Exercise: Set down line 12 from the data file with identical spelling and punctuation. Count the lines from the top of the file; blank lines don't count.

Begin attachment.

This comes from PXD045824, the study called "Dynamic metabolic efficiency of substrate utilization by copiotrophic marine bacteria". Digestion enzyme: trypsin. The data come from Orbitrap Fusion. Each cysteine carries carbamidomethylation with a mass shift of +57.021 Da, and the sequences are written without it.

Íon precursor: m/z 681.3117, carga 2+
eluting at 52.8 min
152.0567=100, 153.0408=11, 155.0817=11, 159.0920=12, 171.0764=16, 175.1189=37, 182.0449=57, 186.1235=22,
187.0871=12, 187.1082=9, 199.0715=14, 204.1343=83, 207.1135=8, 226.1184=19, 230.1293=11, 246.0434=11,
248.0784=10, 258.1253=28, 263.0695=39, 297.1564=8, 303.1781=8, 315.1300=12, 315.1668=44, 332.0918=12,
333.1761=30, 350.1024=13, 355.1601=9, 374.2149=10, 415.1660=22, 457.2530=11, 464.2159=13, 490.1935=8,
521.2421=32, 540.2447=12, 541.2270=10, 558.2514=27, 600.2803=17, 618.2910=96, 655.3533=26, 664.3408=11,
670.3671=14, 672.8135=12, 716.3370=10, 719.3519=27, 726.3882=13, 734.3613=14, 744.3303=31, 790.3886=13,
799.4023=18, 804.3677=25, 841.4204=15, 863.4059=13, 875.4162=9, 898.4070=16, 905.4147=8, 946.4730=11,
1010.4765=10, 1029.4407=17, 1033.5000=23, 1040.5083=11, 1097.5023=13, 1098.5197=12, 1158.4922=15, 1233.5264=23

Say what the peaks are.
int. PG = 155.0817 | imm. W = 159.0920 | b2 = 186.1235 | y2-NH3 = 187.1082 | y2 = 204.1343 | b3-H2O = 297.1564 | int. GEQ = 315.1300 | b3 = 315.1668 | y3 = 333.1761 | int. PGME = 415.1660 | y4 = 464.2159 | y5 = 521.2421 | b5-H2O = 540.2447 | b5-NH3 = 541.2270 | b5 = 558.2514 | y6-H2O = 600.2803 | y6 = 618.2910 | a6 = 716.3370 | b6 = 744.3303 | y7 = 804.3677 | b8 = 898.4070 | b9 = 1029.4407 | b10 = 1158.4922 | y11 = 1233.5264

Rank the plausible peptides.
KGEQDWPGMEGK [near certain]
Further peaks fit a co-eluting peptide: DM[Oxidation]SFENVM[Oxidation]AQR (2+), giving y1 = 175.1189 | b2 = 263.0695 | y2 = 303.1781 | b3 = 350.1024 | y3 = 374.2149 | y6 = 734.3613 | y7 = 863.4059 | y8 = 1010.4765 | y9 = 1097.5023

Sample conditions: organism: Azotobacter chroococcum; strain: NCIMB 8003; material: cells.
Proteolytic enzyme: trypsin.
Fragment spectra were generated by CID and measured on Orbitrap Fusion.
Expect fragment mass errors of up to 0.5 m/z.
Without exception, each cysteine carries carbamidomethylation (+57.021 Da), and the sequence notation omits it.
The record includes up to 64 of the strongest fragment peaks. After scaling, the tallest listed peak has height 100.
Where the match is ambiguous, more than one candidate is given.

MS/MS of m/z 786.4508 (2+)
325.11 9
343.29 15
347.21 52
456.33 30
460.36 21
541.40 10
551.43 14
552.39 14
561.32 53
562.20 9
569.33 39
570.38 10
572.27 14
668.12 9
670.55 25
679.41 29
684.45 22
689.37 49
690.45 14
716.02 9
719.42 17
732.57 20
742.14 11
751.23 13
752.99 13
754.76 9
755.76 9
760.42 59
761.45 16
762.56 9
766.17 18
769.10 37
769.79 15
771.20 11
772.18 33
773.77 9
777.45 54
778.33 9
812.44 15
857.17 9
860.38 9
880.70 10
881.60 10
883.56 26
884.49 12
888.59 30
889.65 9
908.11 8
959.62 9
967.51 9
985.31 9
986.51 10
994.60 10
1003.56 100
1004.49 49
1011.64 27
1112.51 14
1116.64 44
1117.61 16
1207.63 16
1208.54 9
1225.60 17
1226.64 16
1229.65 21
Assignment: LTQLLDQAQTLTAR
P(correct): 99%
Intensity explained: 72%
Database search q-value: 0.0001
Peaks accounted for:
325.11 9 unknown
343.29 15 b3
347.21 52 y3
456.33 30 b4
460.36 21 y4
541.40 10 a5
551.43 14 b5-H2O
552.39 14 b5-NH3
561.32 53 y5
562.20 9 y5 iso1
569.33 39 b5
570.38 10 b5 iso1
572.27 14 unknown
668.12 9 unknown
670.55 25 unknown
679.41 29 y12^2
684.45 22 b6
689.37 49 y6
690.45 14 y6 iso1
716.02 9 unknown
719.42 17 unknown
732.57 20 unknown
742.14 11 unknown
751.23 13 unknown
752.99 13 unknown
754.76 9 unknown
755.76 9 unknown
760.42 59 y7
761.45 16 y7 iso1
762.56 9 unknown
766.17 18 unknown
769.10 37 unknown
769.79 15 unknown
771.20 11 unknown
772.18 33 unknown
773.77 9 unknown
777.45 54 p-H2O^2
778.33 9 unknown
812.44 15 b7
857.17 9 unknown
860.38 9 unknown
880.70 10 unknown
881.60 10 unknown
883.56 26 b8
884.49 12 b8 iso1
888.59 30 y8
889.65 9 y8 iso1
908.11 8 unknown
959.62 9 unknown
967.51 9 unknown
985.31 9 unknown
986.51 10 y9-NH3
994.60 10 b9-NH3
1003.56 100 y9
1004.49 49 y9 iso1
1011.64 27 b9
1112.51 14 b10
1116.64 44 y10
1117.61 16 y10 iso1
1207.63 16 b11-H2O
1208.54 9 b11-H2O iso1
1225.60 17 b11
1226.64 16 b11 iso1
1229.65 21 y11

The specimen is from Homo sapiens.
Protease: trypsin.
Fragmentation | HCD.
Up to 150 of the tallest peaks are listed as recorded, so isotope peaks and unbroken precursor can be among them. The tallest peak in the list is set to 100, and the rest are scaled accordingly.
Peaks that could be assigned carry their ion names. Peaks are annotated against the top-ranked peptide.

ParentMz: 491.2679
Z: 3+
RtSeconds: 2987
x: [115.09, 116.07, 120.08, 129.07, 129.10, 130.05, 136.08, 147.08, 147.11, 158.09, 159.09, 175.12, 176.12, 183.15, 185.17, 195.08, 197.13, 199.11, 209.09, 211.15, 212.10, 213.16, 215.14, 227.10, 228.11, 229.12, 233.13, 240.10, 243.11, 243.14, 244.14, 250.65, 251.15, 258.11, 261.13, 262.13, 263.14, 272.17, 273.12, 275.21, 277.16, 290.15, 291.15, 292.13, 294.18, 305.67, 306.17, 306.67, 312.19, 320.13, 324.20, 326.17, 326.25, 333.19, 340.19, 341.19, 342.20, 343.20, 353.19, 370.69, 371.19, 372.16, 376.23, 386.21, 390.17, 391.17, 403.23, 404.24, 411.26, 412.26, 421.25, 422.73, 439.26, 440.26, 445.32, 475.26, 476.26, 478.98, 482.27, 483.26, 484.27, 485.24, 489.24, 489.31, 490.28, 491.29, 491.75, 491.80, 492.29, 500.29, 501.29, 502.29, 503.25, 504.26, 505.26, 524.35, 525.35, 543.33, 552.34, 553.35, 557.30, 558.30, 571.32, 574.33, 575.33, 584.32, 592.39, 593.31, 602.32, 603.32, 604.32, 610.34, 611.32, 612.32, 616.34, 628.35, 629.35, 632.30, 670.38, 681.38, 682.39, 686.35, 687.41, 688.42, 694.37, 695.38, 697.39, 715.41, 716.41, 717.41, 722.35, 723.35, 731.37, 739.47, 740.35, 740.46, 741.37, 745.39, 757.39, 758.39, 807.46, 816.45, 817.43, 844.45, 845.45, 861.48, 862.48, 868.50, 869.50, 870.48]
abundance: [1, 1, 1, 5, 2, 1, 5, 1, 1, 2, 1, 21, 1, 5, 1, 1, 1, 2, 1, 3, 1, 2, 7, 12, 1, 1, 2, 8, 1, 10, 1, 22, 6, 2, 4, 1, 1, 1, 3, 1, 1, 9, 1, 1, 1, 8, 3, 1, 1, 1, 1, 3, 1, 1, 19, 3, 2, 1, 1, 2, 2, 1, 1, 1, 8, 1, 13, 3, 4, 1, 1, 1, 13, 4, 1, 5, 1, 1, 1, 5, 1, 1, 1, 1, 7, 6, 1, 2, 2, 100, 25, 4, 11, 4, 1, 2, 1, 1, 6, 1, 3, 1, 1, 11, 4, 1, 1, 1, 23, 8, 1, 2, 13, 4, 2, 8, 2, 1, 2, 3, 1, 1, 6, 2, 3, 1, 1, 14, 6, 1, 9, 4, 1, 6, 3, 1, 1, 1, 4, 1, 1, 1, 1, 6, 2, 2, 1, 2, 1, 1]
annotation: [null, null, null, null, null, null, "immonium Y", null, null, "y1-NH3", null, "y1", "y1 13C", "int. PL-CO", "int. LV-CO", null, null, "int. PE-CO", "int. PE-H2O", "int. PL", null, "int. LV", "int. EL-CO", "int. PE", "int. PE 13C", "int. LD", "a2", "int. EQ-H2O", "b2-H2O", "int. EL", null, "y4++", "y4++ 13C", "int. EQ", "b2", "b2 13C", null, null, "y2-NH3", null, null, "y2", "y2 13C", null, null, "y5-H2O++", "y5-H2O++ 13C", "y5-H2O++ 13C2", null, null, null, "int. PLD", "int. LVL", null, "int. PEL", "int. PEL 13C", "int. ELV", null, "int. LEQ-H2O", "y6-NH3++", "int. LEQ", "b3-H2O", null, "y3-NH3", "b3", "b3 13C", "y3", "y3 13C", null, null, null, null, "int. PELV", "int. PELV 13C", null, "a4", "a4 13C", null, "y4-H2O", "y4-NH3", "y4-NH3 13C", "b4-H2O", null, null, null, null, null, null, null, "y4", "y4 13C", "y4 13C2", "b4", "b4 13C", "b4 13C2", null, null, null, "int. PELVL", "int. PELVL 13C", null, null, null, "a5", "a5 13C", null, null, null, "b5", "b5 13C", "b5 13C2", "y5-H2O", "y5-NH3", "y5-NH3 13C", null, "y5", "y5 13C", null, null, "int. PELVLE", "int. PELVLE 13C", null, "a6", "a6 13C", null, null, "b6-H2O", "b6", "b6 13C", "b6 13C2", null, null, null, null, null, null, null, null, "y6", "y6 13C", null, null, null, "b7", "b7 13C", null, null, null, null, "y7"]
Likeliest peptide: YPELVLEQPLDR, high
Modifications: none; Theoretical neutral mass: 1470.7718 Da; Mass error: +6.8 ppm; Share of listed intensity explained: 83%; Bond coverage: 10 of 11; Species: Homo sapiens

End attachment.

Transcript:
Say what the peaks are.